William L. Lang

William L. Lang is professor of history at Portland State University and the founding director of the Center for Columbia River History. He is the author and editor of many books and articles on the Columbia River and the Pacific Northwest and is co-editor of The Oregon Encyclopedia. 

Author's Entries

  • Alvan Waller (1808-1872)

    In most histories of Oregon, Alvan Waller appears most prominently as the Methodist missionary who did personal battle with John McLoughlin and the Hudson’s Bay Company over contested land claims at Willamette Falls. If for no other reason than his contretemps with McLoughlin, Waller holds a conspicuous place in Oregon’s …

    Oregon Encyclopedia

  • Benjamin F. Shaw (1829-1908)

    During the 1850s, Benjamin Franklin Shaw served as an interpreter for Washington Territorial Governor Isaac Stevens at treaty councils with Native tribes in the Pacific Northwest. He participated in treaty negotiations in 1854 and 1855 in the Puget Sound region and later stood as a vocal defender of the U.S. government’s …

    Oregon Encyclopedia

  • Columbia River

    The River For more than ten millennia, the Columbia River has been the most important and intensively used part of Oregon’s natural landscape. The river’s main stem gathers water from ten principal tributaries that drain 259,000 square miles in seven U.S. states and one Canadian province. In Oregon, the largest tributaries are …

    Oregon Encyclopedia

  • Creation of Washington Territory, 1853

    On August 14, 1848, Congress created Oregon Territory, a vast stretch of western America that included all or portions of five present-day states, including Washington. Within less than a decade, though, Congress agreed to split the area by calving off a new territory—Washington. The creation of Washington Territory in 1853 …

    Oregon Encyclopedia

  • E. Henry Wemme (1861-1914)

    Ernest Henry Wemme is best known in Oregon history for being a successful businessman and philanthropist. He purchased the Barlow Road in 1912 and established a post office and community bearing his name near Welches and Brightwood on Mount Hood on present-day U.S. Highway 26. The owner of the first …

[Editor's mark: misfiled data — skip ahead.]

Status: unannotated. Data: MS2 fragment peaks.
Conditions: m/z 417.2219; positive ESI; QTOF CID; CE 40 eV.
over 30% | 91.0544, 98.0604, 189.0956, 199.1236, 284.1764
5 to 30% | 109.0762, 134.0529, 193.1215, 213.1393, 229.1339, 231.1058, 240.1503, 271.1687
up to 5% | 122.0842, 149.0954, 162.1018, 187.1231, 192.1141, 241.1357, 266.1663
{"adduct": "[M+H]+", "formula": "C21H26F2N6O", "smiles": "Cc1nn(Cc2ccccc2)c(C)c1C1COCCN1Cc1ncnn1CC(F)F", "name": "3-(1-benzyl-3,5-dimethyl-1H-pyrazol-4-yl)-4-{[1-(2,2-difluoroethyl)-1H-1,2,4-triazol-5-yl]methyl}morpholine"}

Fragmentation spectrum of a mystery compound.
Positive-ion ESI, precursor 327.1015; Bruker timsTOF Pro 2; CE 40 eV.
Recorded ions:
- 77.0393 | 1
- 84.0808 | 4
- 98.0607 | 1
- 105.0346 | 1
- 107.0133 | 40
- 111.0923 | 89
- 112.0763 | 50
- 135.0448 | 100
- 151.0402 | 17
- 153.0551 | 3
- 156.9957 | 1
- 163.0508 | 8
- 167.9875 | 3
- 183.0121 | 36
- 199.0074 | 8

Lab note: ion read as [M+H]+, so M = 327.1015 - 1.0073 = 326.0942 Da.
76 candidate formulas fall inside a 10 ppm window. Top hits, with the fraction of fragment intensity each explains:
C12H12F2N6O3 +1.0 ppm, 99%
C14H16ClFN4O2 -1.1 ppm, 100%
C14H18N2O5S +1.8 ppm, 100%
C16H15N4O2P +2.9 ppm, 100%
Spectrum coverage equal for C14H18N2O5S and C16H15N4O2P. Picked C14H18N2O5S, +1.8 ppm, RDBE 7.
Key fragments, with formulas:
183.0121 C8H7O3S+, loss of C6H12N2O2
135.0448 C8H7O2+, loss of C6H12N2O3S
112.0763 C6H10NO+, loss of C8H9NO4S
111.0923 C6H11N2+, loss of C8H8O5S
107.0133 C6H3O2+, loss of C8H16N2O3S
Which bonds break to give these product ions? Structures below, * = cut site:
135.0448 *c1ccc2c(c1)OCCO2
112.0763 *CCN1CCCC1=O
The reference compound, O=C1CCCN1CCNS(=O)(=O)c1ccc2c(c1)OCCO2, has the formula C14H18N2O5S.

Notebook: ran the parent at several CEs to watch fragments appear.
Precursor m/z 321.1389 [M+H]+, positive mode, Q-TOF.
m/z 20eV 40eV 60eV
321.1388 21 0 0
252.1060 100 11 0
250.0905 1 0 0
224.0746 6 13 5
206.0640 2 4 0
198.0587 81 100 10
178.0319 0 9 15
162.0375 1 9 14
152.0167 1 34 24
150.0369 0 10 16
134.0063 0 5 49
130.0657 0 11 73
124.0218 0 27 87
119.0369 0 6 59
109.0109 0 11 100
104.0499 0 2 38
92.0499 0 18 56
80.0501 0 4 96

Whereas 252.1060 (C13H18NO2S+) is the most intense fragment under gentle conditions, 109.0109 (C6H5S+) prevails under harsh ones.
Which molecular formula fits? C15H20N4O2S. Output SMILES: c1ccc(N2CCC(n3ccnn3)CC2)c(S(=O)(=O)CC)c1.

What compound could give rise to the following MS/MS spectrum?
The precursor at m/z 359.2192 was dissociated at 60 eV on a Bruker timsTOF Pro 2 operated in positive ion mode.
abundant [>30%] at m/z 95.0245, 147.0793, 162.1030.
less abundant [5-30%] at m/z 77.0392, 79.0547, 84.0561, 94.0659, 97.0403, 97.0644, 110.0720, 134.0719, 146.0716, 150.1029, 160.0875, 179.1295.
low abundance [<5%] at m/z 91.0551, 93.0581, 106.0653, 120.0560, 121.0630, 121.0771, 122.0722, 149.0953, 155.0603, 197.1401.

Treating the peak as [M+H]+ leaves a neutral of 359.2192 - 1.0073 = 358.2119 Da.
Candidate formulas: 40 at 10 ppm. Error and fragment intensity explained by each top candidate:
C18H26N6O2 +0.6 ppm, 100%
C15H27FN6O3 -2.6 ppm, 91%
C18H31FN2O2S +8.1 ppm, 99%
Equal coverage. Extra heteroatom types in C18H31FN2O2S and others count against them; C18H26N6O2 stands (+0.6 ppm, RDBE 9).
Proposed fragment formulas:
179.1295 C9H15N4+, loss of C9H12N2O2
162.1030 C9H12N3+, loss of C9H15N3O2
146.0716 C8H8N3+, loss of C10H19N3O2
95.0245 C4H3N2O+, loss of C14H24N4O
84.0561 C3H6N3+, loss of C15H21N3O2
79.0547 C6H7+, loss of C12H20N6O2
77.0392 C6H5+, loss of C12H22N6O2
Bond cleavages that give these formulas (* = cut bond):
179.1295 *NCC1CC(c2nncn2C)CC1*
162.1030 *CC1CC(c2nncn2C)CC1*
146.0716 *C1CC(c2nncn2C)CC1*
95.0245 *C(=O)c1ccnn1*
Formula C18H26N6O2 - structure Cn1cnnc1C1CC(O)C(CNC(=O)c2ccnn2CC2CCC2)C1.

Oregon Encyclopedia

  • Elijah White (1806-1879)

    Among early migrants to the Oregon Country from the United States, Elijah White was remarkable for his role in shaping Oregon’s political culture. As a physician at the Willamette Mission, he established an early medical service. He also was a subagent to Native tribes, led the first large overland wagon …

    Oregon Encyclopedia

  • Fort George (Fort Astoria)

    Fort George was the British name for Fort Astoria, the fur post established by the Pacific Fur Company in 1811 on the south bank of the Columbia River, seven miles from the river’s mouth. The fort was a mainstay in British fur trading activity on the lower Columbia River from …

    Oregon Encyclopedia

  • Fort Yamhill Blockhouse

    The Fort Yamhill Blockhouse is one of the few architectural remnants from the era of wars and treaties with Native people in western Oregon, from 1849 to 1860. The U.S. Army constructed the building at Fort Yamhill, near present-day Valley Junction, in March-April 1856. In 1911, preservationists moved the structure …

    Oregon Encyclopedia

  • George Vancouver (1757-1798)

    The role George Vancouver played in Oregon history is tangential, yet it is foundational to the developments that radically changed the region during the early nineteenth century. In 1791-1795, Vancouver led the most thorough scientific maritime exploration of the Northwest Coast of North America, which included the creation and publication …

    Oregon Encyclopedia

  • Great Reinforcement (1840)

    One of the signal immigrations to Oregon came by sea in 1840, years before wagons plied the Oregon Trail. Fifty-one men, women, and children took passage on the 600-ton, three-masted barkentine Lausanne, leaving New York harbor in October 1839, with Captain Josiah Spaulding at the helm. The migrants arrived as …

    Oregon Encyclopedia

  • Gustavus Hines (1809-1873)

    Gustavus Hines came to Oregon at age thirty as part of the Willamette Mission’s Great Reinforcement, which brought a hundred men, women, and children to the Methodist mission near present-day Salem. For over four decades, Hines devoted his life to furthering Methodism and establishing Methodist education in Oregon. He was …

    Oregon Encyclopedia

  • Henry Larcom Abbot (1831-1927)

    Henry Larcom Abbot was a career military engineer who is memorialized on Oregon’s landscape in three places: Abbot Pass, just west of Clear Lake off U.S. Highway 26 north of Warm Springs; Abbot Creek, a western tributary to the Metolius River some twenty miles northwest of Sisters; and Camp Abbot, …